Responses to anti-angiogenic therapies

A. S. Paller*

*Corresponding author for this work

Research output: Contribution to journalArticlepeer-review

14 Scopus citations


Vascular tumors occur in approximately 10% of infants, and range from small cherry-red lesions to large, life-threatening tumors. Although the majority of these tumors involute after several years, there are few therapeutic options and their use is limited by the risk of side-effects. The recent increase in understanding of angiogenesis has led to investigations of new antiangiogenic treatment options using models of vascular tumors in mice. These studies have demonstrated the success of a variety of antiangiogenic approaches, including systemic administration of the antiangiogenic proteins AGM-1470 and angiostatin or of the matrix metalloproteinase inhibitor batimastat, and gene gun therapy with interleukin-12. Although these trials provide further evidence of the role of angiogenesis in the enlargement of these vascular tumors, their potential utility and safety await future trials in patients.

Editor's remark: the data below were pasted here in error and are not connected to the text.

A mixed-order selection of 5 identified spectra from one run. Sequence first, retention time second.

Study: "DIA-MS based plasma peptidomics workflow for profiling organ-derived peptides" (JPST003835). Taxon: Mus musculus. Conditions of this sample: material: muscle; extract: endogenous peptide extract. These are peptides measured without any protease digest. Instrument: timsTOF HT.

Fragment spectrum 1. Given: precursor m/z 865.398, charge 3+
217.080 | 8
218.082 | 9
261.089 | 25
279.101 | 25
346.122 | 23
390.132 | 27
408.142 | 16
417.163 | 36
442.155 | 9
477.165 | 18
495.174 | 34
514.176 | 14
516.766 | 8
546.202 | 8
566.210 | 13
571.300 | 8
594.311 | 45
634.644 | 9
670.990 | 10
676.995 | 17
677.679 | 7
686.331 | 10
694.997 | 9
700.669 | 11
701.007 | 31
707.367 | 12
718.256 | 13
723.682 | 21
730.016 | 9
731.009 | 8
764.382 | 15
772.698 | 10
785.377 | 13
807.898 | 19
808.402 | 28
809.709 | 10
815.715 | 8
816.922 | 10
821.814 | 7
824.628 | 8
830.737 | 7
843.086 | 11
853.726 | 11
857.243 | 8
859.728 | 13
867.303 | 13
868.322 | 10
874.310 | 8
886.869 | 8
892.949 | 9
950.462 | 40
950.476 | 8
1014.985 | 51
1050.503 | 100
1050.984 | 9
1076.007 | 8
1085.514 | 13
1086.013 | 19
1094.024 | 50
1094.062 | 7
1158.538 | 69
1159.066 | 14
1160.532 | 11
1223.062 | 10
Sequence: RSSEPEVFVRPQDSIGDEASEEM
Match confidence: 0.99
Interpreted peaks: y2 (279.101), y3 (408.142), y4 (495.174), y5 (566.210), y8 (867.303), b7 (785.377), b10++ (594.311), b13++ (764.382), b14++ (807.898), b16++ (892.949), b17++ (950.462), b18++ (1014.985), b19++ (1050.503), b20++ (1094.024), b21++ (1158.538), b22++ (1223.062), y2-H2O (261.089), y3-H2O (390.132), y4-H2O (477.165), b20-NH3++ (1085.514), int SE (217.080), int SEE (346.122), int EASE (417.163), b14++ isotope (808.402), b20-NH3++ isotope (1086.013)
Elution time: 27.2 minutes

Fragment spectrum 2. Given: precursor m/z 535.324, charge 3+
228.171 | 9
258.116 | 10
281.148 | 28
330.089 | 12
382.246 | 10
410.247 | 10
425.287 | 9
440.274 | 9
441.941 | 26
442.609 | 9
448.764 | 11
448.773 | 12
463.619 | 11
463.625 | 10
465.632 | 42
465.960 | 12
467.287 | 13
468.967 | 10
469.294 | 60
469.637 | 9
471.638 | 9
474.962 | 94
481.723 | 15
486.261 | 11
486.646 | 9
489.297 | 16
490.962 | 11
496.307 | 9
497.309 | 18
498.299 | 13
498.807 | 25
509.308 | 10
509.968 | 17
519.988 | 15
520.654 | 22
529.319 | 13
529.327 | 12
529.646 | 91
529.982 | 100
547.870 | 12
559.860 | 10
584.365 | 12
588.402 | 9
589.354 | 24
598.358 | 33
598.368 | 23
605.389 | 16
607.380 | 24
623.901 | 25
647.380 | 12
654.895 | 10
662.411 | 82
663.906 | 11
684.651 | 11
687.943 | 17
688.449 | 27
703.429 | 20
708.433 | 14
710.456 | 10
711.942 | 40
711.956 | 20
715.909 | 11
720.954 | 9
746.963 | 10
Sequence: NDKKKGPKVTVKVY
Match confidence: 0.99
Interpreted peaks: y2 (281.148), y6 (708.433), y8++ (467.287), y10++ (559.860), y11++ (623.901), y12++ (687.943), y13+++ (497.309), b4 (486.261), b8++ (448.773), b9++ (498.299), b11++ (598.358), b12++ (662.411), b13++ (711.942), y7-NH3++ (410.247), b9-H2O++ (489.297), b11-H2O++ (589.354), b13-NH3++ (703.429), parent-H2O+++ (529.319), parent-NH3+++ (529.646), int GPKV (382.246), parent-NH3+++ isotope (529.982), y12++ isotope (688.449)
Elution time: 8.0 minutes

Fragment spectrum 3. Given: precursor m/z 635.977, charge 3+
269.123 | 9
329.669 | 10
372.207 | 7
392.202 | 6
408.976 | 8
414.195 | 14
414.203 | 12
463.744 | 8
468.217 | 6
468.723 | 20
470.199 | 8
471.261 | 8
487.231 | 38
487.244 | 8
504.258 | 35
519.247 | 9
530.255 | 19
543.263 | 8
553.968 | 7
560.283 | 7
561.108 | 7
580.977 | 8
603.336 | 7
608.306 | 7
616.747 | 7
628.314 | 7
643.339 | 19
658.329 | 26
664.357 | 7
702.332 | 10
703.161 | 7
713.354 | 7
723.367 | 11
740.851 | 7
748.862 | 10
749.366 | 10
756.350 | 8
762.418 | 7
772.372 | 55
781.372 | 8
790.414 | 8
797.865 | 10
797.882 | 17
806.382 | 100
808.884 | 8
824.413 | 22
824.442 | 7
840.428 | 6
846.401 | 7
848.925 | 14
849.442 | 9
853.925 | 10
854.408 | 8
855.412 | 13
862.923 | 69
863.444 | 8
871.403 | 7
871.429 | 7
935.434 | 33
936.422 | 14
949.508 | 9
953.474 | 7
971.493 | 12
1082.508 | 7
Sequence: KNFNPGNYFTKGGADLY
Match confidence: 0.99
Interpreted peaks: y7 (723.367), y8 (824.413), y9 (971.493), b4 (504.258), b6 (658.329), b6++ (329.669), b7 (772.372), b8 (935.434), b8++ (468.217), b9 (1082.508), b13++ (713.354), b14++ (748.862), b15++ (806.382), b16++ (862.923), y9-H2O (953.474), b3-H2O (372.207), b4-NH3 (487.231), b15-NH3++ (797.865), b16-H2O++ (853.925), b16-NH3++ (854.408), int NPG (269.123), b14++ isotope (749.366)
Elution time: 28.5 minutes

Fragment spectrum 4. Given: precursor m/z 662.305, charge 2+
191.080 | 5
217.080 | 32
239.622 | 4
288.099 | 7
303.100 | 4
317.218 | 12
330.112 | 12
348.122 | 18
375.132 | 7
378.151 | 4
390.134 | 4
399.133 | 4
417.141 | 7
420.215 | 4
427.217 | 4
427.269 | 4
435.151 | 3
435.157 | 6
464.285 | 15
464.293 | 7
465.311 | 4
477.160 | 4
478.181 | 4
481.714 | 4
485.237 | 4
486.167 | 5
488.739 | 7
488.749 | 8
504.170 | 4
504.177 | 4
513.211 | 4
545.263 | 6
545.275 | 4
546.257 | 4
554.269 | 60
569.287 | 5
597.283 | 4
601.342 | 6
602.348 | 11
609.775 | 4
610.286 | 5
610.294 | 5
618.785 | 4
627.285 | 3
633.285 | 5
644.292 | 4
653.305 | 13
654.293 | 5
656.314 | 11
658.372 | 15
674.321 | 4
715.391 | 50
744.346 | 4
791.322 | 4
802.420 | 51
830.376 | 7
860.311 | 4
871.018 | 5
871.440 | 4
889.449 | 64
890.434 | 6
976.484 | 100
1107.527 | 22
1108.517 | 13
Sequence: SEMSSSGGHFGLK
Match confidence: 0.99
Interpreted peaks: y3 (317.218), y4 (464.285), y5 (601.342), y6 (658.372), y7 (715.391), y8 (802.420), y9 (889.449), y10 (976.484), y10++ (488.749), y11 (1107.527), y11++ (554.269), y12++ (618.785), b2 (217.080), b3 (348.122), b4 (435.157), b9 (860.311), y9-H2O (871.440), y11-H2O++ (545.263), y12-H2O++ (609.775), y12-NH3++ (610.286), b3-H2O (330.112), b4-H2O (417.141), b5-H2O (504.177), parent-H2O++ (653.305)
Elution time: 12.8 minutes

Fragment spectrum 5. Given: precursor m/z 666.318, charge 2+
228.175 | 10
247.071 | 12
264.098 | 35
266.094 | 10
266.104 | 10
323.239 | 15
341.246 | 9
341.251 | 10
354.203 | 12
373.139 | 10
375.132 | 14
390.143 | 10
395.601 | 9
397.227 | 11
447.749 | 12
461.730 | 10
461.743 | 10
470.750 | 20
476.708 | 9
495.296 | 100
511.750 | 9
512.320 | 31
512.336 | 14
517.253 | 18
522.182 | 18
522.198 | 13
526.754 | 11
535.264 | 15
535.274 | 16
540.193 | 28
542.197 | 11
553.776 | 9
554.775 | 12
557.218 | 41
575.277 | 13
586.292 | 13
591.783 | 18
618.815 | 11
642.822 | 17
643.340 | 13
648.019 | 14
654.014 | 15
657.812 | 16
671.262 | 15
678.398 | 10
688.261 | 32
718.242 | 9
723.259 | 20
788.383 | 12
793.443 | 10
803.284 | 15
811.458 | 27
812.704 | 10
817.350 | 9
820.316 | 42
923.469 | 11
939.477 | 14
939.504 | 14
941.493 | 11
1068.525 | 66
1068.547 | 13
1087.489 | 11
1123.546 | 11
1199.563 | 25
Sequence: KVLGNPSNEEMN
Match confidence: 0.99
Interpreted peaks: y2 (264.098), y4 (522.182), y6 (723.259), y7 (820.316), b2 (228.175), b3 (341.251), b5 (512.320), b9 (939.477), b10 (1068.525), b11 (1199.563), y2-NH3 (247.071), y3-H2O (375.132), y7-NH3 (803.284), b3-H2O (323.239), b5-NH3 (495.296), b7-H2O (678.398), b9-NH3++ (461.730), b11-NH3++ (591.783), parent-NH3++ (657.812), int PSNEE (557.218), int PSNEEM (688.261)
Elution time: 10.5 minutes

Original languageEnglish (US)
Pages (from-to)83-86
Number of pages4
JournalJournal of Investigative Dermatology Symposium Proceedings
Issue number1
StatePublished - 2000


  • Angiogenesis
  • Hemangiomas
  • Kasabach-Merrit syndrome

ASJC Scopus subject areas

  • Biotechnology
  • Molecular Biology
  • Dermatology
  • Cell Biology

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